In this episode of our BryghtCast edition of the Managing Uncertainty Podcast, Bryghtpath Principal & CEO Bryan Strawser and Consultant Bray Wheeler take a look at three current risks and upcoming events:
- Audio Deepfakes: Axios reveals recent information released by Symantec where audio deepfakes were used to swindle money out of large organizations.
- Iran’s seizure of a UK Tanker in Gulf as a major escalation between Iran and Western Powers
- Boris Johnson wins the race to be Tory Leader and becomes UK Prime Minister
Bryan Strawser: Welcome back to the Managing Uncertainty podcast. This is Bryan Strawser, Principal and CEO at Bryghtpath. And with me today is the one and only Bray Wheeler.
Bray Wheeler: Good morning.
Bryan Strawser: This is our Bryghtpath episode for the Week of July 22nd. We did not have episodes last week due to some travel and poor planning on our part, but we’re back now in that we’re back in our usual rhythm of two episodes a week – the Bryghtcast episode focused on current events and what they mean for your business, and a deeper dive episode, which will come out later this week.
Bryan Strawser: So we’re going to start by talking about an article that was in Axios’s newsletter on July 19th in an article by Jennifer Kingson about the coming deep fake threat to business. I’m just gonna read the opening paragraph and then tie this back to something I heard last week at a conference that I was at.
Bryan Strawser: So from the article, “In the first signs of a mounting threat, criminals are starting to use deep fakes, starting with artificial intelligence and generated audio to impersonate CEOs and steal millions of dollars from companies which are largely unprepared to combat them. Why does this matter? Nightmare scenarios abound as deep fakes grow more sophisticated. A convincing forgery could send a company’s stock plummeting or soaring, extract money, or ruin its reputation in a viral instance. For example, imagine a convincing fake video or audio clip of Tesla CEO Elon Musk disclosing a massive defect the day before a big Tesla launch. The company’s share price would crumble. For all the talk about deep fake videos, it’s deep fake audio that has emerged as the first real threat to the private sector.”
Bryan Strawser: The article goes on to describe an incident that Symantec identified, and last week I was at the Aspen Security Forum at the Aspen Institute in Aspen, Colorado. One of semantics lead security architects described the scenario that’s highlighted in the article that they saw. They have seen three successful deep fake audio attacks on businesses, and not small businesses, big business. In each of these, a company’s CEO called a senior financial officer to request an urgent money transfer except it wasn’t the CEO. It was deep fake audio generated by sampling the CEO’s voice from earnings calls, investor presentations, interviews on the news.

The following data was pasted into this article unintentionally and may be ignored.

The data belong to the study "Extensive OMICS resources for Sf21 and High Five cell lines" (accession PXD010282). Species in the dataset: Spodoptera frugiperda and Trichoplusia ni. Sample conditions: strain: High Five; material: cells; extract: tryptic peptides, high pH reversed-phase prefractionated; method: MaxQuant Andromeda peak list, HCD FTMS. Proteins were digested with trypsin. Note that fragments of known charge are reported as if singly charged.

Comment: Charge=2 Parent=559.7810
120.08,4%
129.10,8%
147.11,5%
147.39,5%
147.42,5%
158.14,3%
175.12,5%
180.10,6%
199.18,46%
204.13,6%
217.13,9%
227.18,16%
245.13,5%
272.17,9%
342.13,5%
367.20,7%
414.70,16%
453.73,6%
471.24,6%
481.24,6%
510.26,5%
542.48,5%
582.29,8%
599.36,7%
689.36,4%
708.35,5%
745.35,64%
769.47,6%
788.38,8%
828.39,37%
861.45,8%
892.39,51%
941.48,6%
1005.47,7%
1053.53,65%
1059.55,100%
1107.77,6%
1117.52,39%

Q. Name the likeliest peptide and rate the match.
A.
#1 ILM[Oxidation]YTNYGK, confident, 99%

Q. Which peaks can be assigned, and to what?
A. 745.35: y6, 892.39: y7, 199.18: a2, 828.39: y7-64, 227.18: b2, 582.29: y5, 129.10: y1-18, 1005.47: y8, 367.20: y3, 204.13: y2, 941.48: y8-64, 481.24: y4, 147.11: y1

Bray Wheeler: Even TED Talks they were saying, too, right?
Bryan Strawser: TED Talks. That’s right.
Bray Wheeler: YouTube videos. Anything.
Bryan Strawser: Anything you think about the number of times that a Fortune 500 CEO is on audio or video somewhere where that video could be extracted and then reassembled using AI machine learning. This was a part of a cybersecurity panel at the Aspen Security Forum last week, and it was scary. It was scary.
Bray Wheeler: Well, it’s almost one of those things where the bigger company you are, the more at risk you are for that because you’re remote, you’re using all sorts of technology to be able to conduct business that smaller businesses are, ‘hey, we’re sitting across from each other. We can do that in-person versus over the phone, voicemails,’ all sorts of stuff.
Bryan Strawser: Think about how much more advanced this is from what we saw before as the kind of spearfishing type of attempts to do money transfers. I mean when I was interim chief security officer for a Fortune 500 company back in 2017, we had an outside email that looked like it was from our CEO, but it was not from the CEO, that was sent to the controller to make a wire transfer and fortunately said controller was a very smart lady who looked at that and said, ‘He’s never asked me to do this before. This seems weird,’ and called me. I got the CSO involved, and we very quickly identified that that email was fake. It was coming from an outside email address disguised to look like the CEO. So not overly difficult to detect. This sounds almost impossible to detect that this is fake.